“Commemoration of the blessed martyr, St. Cyrilla, who lived under the Emperors Diocletian and Maximian and belonged to the city of Cyrene in Libya. She was accused before Dignianus the Governor, and stood for judgment along with Lucia and Roa, two pious women. And when she could not be induced to make offering to idols, live coals were put in her hands and incense, and she was forced to sacrifice. But she cried aloud, ’This enforced act is not to pay sacrifice’. So when her fingers were consumed, she was then hung up and scourged, and presently when she was taken down from the stake, blood flowed from her wounds and milk from her breast like a torrent, and so this blessed Saint and Martyr gave up her spirit to God.”

In this respect it is noteworthy that  the Emperor Julian, called the Apostate, attempted to persuade Christian soldiers of his army by promising them gifts if they made an offering of incense for the fire on the day of the Imperial distribution of largess. St. Gregory Nazianzen, speaks of this in his first Invective against the this Emperor:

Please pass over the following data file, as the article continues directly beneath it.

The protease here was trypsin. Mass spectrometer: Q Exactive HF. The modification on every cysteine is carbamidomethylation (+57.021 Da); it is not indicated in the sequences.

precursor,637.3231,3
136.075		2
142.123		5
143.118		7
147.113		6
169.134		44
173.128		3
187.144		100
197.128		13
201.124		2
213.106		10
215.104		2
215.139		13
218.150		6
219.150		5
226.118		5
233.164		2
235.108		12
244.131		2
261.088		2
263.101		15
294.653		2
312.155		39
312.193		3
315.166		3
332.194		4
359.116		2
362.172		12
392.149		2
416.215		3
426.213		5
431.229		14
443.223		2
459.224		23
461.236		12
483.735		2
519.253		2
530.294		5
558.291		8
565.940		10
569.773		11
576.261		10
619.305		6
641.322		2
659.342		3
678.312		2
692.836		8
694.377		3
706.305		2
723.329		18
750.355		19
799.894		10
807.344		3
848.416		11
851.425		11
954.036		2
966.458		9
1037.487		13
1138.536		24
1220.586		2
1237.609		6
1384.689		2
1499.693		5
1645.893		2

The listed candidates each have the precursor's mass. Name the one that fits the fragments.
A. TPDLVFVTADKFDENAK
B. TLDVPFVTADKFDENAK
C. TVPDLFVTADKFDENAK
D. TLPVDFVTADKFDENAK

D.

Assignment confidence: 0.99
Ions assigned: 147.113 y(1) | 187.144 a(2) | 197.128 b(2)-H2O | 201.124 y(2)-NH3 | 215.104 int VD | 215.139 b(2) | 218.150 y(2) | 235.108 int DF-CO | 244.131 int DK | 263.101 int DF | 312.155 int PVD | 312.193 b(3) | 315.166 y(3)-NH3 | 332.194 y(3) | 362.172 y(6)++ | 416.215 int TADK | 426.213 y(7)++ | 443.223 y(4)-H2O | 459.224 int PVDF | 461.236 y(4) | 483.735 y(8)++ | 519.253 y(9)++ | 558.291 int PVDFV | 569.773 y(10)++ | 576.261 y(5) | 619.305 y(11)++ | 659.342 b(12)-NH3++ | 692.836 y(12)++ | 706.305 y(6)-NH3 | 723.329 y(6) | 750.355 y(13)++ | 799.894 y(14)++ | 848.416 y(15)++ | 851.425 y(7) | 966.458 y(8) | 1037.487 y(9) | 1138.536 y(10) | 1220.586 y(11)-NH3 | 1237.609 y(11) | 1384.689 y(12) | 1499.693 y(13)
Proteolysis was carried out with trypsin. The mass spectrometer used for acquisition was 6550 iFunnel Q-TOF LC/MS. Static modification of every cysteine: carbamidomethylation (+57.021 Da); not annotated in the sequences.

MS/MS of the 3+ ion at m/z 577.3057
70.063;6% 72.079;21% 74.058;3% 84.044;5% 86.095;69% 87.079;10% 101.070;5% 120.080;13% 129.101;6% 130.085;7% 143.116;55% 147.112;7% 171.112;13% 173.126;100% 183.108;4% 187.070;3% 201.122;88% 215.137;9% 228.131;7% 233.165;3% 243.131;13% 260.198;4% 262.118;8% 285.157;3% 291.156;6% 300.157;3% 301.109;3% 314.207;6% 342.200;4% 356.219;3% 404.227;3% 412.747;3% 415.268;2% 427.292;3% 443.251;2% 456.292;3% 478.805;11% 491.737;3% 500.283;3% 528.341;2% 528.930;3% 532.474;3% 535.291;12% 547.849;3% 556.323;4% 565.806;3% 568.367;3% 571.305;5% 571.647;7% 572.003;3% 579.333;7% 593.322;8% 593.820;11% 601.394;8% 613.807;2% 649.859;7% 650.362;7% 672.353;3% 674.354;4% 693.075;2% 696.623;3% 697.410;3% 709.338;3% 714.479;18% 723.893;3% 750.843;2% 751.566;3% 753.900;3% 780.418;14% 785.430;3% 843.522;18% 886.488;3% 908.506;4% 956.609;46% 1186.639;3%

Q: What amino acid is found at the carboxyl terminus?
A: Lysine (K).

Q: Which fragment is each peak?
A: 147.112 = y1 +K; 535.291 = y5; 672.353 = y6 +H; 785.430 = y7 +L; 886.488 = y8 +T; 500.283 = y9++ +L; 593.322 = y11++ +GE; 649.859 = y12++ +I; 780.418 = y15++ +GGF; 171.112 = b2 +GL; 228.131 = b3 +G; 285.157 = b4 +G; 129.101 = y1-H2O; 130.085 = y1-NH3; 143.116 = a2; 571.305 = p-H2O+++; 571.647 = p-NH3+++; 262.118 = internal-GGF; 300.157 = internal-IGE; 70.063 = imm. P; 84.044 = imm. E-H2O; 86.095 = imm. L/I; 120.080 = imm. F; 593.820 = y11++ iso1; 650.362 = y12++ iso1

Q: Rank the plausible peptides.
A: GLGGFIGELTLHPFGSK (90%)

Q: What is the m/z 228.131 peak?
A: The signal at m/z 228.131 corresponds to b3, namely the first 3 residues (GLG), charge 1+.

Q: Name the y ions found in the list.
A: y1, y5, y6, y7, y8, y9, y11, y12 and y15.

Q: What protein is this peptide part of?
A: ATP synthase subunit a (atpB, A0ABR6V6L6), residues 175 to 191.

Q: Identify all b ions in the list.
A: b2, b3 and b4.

“Now the day of the Imperial largess was come, whether the actual birthday (of Julian the Apostate), or so fixed for that date with that Emperor’s usual cunning artfulness, and all soldiers were bound to present themselves, to the end that each, according to his proper rank and dignity, might receive a gift. Once more the same scene of sordid greed, the same tale of impiety. Anxious to veil his cruelty under an aspect of good-natured liberality, the Emperor endeavored to entice and allure with gifts of money the foolish pride and avarice of the soldiers — qualities that always play a great part in their lives. So there sat the Prince presiding in state, holding high holiday against goodness and piety, and not a little elated at the cunning of his own devices. You might have deemed him a Melampus or a Proteus, so ready was he to follow any course or take on any shape or form ... There was gold on one hand, incense on the other, while fire was ready close at hand and men standing by to urge compliance. Indeed it was a plausible tale enough — it was the regular custom of the Imperial largess, an old and time-honored ceremonial. What was it? Merely to set the incense alight ... and so earn the wages of death at the Emperor’s hand, to accept how small a payment for how great a sacrifice, the loss of their souls and an act of direct impiety against Almighty God!